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May 2019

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Dr. Ian Hale 

Dr Ian Hale is from the historic City and County of Bristol, England. He is a member of British Mensa, The Athenian Society, the Accademia Costantiniana and a graduate in of Portsmouth, Bristol and Bath Spa Universities. He is a keen book, sports, cat and photography lover who is best known as a world authority, consultant and advocate on Autism, being the author of the highly-praised “Asperger’s, Autism and You” (IFERS, Beverley Hills, Ca 2017)), Amazon, iTunes, and of four major volumes of illustrated poetry.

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And so….and if,
She has a song to sing,
A thing to do,
To illuminate a pilgrim’s way

To draw back the curtain of the dark cloud’s frown,
For even a moment in what we dare call time,
And glimpse the light beyond.
A truth; a smile, a fresh clean blade of grass

Her kitchen beckons to the sun, each morning
Her pillows and duvet, smile white
There, she stands alone in angel-glow,
For who she is and knows,
And in whom the spirit dwells.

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She is always there
Perhaps beyond the touch,
But never far from word
I smell her perfume in my dreams,
Her thoughts, forever guide my course
As mine both follow and enlighten hers.

She is always there,
Beside me in her choices-
Her smile-the molten softness of her hair,
Inside her, there no secrets and no guesses
I sing each night, into her hair, as I have always sung.
The stories she knows that no one told.

Her every victory and every doubt are mine,
Her pain cuts into me, as scythe cuts golden wheat.
At every breath of day and night, she takes
She is dew and spring’s water, too
Enigmatic, a mystery no one knew.

She shall now know love and loving,
And understand the truth of love,
Her eyes shine, hopeful, wise and ripe,
And in that knowing she was and shall be mine,
As I am forever hers across all time
She becomes the circle and I the line.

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Walking carefully below the stars
In a night, nipped by frost
Past a Bank by the river’s edge
Moonlight pouring over motor cars

Saw a man at the station
Where the chill wind blew,
Around the eerie concrete
With his son and the scars on his hands
He’d fought on our side – not long ago
When the lights went out – for all but the few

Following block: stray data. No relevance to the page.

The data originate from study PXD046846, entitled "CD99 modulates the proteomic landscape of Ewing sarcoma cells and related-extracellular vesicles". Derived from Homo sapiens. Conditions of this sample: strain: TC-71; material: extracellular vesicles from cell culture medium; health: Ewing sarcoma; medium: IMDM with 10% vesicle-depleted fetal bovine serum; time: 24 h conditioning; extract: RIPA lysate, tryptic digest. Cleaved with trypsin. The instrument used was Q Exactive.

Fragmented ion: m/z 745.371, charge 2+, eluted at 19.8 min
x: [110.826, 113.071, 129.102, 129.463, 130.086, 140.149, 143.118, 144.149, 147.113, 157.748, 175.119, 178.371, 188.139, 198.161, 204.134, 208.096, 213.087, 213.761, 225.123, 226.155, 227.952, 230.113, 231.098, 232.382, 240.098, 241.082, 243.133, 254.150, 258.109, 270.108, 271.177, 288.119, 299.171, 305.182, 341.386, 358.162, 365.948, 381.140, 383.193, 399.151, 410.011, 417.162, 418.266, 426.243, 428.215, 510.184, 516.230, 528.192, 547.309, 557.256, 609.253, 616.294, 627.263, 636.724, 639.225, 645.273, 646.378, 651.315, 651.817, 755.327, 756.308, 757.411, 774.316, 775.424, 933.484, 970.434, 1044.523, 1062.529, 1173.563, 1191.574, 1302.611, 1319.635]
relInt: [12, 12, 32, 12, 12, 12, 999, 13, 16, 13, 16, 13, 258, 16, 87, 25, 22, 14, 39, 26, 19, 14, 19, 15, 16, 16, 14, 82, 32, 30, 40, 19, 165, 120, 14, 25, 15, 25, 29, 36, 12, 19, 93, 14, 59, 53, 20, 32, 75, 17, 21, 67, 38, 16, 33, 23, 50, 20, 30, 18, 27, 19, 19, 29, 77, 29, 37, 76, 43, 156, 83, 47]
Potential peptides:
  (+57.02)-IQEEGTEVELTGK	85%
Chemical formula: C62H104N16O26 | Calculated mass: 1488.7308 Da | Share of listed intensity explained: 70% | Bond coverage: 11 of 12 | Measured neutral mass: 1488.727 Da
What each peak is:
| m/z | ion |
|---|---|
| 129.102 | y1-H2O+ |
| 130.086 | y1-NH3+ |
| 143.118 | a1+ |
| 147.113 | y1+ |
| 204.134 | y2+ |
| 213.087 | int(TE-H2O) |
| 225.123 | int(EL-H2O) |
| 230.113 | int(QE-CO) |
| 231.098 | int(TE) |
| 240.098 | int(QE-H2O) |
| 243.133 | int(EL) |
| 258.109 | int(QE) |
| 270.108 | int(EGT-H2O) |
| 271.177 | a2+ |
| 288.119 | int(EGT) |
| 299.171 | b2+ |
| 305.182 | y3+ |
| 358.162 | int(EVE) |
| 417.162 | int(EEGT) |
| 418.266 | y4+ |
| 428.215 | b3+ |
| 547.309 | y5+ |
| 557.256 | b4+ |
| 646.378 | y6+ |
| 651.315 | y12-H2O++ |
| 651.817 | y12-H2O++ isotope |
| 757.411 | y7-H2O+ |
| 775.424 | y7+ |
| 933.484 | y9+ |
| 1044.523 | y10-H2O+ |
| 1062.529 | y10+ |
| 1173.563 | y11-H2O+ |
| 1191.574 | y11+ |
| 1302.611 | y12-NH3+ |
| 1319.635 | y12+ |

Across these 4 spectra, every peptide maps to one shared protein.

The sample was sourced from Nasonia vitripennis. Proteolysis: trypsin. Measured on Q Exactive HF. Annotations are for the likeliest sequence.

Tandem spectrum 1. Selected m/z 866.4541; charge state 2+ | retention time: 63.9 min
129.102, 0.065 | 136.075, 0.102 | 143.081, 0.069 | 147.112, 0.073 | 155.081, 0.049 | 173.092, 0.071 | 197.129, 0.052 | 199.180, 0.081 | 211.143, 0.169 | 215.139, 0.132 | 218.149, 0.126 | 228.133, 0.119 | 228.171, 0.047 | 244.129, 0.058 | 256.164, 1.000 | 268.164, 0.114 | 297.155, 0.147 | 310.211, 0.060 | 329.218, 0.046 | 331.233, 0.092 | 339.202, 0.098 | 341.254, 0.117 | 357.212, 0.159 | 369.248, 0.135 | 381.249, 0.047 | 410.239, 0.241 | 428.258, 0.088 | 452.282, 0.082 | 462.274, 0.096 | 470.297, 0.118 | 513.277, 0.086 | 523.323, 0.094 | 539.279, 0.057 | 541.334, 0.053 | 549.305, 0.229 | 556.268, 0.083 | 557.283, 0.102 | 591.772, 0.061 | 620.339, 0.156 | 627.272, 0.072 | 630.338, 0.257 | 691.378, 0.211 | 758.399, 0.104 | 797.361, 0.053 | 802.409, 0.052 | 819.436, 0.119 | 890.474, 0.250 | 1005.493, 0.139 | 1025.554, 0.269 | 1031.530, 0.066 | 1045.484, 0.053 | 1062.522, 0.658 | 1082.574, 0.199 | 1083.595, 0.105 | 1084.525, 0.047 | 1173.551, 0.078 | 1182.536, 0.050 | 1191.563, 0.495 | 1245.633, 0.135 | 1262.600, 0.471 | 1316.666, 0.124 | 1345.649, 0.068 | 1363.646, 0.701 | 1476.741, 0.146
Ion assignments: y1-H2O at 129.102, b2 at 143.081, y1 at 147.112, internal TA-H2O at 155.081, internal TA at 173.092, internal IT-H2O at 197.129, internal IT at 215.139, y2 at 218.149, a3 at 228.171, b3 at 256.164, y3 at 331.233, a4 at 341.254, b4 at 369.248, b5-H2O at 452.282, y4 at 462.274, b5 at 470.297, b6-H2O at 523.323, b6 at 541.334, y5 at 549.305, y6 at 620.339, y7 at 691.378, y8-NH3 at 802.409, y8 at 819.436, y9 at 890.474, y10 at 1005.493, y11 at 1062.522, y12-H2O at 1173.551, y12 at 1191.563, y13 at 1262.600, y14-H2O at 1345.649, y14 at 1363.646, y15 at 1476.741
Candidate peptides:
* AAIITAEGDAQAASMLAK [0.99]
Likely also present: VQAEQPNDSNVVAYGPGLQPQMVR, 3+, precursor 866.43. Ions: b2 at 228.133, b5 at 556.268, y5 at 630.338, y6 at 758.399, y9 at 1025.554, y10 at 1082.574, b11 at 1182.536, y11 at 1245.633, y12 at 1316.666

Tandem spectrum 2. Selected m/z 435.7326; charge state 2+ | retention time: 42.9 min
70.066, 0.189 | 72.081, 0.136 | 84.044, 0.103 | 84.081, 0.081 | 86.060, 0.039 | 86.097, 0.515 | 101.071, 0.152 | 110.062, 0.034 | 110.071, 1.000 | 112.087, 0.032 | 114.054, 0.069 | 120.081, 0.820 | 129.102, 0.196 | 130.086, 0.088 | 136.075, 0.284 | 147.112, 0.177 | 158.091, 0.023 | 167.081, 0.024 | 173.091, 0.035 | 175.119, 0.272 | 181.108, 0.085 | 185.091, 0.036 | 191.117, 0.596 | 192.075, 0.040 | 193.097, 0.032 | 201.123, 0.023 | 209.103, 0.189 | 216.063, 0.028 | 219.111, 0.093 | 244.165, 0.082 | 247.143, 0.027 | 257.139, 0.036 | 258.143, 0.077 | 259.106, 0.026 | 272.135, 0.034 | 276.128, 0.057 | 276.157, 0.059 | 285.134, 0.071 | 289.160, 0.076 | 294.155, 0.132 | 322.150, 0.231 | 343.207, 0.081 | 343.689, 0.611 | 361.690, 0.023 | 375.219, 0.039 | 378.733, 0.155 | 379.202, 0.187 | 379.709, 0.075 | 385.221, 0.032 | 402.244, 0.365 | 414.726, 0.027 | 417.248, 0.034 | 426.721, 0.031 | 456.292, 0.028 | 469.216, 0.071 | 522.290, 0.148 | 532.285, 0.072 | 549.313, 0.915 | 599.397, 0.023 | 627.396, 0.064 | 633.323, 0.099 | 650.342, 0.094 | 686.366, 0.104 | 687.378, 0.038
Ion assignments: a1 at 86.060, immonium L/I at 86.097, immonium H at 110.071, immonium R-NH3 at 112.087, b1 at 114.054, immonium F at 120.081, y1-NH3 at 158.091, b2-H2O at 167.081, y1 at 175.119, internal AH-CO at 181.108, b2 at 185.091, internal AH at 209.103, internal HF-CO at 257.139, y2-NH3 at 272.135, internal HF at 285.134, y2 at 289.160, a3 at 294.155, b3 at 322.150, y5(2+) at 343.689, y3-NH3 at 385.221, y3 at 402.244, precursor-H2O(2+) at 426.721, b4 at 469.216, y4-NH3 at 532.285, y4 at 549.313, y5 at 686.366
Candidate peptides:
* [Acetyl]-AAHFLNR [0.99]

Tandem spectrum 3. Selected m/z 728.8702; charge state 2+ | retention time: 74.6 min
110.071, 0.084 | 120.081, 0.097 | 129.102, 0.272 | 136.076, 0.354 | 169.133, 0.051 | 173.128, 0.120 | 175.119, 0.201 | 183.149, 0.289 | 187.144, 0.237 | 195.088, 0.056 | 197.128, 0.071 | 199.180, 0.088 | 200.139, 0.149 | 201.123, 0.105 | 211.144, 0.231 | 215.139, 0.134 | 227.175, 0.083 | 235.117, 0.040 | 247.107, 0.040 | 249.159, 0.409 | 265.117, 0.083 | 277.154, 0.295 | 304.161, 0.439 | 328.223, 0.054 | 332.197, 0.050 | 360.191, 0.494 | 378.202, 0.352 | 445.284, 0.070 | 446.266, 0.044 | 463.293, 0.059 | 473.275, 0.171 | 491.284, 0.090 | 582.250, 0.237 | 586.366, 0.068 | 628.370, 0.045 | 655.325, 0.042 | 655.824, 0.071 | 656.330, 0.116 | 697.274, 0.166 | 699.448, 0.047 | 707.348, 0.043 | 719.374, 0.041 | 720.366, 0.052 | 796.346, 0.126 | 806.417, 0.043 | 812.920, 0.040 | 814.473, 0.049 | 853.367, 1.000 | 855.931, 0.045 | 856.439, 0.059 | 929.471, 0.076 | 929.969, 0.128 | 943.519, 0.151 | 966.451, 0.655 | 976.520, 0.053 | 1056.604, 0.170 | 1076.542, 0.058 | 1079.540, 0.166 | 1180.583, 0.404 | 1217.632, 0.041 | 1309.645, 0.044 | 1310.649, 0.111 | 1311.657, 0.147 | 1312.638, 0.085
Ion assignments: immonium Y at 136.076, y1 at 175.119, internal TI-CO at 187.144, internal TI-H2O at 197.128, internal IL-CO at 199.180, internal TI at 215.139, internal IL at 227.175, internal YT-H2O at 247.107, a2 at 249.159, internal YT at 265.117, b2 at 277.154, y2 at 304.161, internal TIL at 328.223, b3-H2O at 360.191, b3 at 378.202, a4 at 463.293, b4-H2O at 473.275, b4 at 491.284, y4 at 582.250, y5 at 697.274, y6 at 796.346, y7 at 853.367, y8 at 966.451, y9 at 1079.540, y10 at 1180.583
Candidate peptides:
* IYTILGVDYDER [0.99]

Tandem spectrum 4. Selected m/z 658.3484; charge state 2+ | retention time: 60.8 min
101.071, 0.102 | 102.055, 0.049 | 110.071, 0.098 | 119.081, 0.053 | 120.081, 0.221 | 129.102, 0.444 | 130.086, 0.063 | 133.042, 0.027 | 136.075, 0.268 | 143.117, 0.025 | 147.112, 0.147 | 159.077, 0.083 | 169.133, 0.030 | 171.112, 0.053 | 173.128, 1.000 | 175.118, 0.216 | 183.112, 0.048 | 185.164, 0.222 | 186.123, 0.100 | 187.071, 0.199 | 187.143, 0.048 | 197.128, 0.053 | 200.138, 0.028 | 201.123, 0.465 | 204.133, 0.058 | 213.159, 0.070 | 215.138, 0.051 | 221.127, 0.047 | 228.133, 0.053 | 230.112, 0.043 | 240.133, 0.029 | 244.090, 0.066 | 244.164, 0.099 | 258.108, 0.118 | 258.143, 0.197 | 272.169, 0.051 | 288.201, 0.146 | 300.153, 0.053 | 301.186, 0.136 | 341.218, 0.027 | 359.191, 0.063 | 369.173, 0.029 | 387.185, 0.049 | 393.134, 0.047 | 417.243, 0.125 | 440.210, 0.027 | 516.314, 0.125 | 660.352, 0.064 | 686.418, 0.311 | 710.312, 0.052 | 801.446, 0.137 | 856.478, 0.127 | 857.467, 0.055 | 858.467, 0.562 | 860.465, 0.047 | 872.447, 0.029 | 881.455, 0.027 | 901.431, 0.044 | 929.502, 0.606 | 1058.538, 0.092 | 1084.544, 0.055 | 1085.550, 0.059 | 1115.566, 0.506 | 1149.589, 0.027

Just the spivs and the bankers’ toys
Enjoying the power that money buys

No one cared, even as the sleet began
The man is bending, searching for tickets and food
In a chipped white metal bin,
Near a taxi-bay and street café
Motorways drift,
Couples with coffee text the boss, stupefied
Just like any other day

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City of fires and tears and runaways,
Big red buses and dirty stations
Paving cracks refract off glass
As rain runs as rat-tails through iron grilles,
Embedded in oily roads

Office girls with ponytails and business bags,
Sensible shoes, white blouses, tight black skirts, scurry.
Morning commuters swarm, bedraggled and glass-eyed,
Like the remnants of some long-defeated army.

City of bans, grass, birdsong and bridleways,
Memories of laughter, clenched fists and stale beer
Tower blocks, fake tans, antennae and Blackberrys
Fake smiles too, hidden behind faded stucco fronts

On TV screens, placards, flags and tents,
Smell the sweet exhaust of taxi-cabs and fluttering hopes.
This City of stone and marble columns,
Monuments, tall and thin stand, plinthed, inside small spaces.
They record a time of greater glories lost.

The stores of the rich, Dior, Harrods, Gieves and Hawkes
Red-coated soldiers rub shoulders with nazi cops,
The cardboard lean-tos; cities in themselves
Housing ragged, ill-fed men and their dogs

Foreign tourists, largely obscured by baseball caps and massive cameras
Congeal blandly into the myriad assembled colours
All jostling with flower-barrows and hot dog stands
Standing, under oath form the muddied, timeless Thames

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Glass table, standing proudly three feet tall,
It’s wrist-thin stainless steel pillar
Connects the top, a broad, blue-tinted, beveled plate of glass,
With its base, a saucer-shaped silver dome, inverted,
Set solidly on the ruddy- marbled terrace floor
It is unflappable,
Constantly assailed by winds and rain
As indifferent now to Sun or Moon
As to Careless drinkers’ boots or their smoke and crashing bottles,

It is and still remains elegant in fact
Within its budget range-of course,
It is well proportioned
Somehow reminiscent of the 30’s style,
And surprisingly, for glass, quite warm to touch

This table has seen and heard much, aside from various spills, threats
and crumpled packs of Cigarettes,
But judges not,
It breathes, the laughing happy faces of summer and their tans
The odd argument over changes, quickly done,

Many secrets;
Rendezvous arranged in houses for after hours
Away from other’s sight
It has seen deals done and cash change hands, sometimes over cards
And sometimes various other things

Glass table, standing near a pink-brick wall, as numerous cars,
Scud by outside, their tires whipping gently across new asphalt,
The table does know, nor care that much
Preferring instead to mind its business here
Observing, with its round eye-like top
All seasons of men and of the year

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